9.1 Section 2 Background .1 Cosmology .11 Math Section 9.3

Book 9 Computational Mathematics Chapter 9 Ordinary Differential Equation Initial Value Problems

Section 2 Finite differences for second order linear differential equations

Let x0 = a, xn = b, xi = x0 + ih. i = l, 2, . . ., n - 1, h = (b - a)/n be a system of equidistant points and

Denote the approximate values of y(x) and its derivatives at the point xi by yi, y'i, y"i. Next, replace the derivatives yi'(x), yi"(x) by the divided finite differences

(2.1)

in order to arrive at the system of simultaneous equations

(2.2)

If n is large, a direct solution of the system (2.2) is rather difficult; Section III presents a simple method, developed especially for systems of this kind. An error estimate of the method of finite differences for Problem (1.3) and (1.4) has the form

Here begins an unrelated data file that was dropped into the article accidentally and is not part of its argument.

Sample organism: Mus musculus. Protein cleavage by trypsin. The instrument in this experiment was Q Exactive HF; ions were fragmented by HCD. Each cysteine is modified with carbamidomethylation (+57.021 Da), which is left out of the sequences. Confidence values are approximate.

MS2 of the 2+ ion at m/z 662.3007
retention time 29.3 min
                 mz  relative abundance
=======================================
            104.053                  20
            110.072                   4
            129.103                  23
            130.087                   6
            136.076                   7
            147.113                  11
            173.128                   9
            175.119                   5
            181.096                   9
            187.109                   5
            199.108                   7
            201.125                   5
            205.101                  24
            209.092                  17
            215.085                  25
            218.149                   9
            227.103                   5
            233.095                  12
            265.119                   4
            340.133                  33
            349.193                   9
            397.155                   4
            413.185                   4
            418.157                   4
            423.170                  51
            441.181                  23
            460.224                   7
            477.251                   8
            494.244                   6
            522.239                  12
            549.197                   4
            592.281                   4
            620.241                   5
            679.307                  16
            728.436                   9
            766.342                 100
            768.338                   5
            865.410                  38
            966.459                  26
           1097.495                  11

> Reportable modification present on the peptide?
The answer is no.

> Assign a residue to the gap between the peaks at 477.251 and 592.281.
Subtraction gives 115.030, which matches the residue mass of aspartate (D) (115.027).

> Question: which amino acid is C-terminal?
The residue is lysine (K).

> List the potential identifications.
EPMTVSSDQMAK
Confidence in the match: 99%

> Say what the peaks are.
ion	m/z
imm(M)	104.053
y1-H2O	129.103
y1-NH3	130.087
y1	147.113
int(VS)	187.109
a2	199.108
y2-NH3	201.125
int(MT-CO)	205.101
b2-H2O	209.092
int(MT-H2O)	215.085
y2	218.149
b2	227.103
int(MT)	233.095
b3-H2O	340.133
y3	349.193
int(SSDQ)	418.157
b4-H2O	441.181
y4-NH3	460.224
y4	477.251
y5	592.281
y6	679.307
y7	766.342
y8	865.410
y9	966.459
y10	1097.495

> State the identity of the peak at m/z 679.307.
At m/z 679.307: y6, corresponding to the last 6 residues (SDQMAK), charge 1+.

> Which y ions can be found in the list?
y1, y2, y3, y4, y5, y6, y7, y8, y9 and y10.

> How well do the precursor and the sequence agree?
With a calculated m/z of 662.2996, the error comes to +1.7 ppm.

where y(xi) is the exact solution and

The accuracy of the difference method can be increased considerably by employment of multi-point difference schemes for the derivatives ([39].)

Practical problems frequently encounter equations, in which the functions p(x), q(x) and f(x) are given by tables with spacing h. It is only natural to solve such equations by the difference method with the given spacing).

Example 1: Use finite differences to solve the boundary value problem

(2.4)

Solution: Apply (2.1) to (2.4) to arrive at the finite difference equation

(2.4)

An obvious rearrangement yields the system

(2.5)

With h = 0.1, one obtains the three interval points xi = 0.1? i + 1, i = 1, 2, 3. Expansion of (2.5) yields the system

(2.6)

At the boundary point x0 = 1 and x4 = 1.4:

Hence (2.6) has the solution

The exact solution y = (lnx)2/2 of (2.4) at these points has the values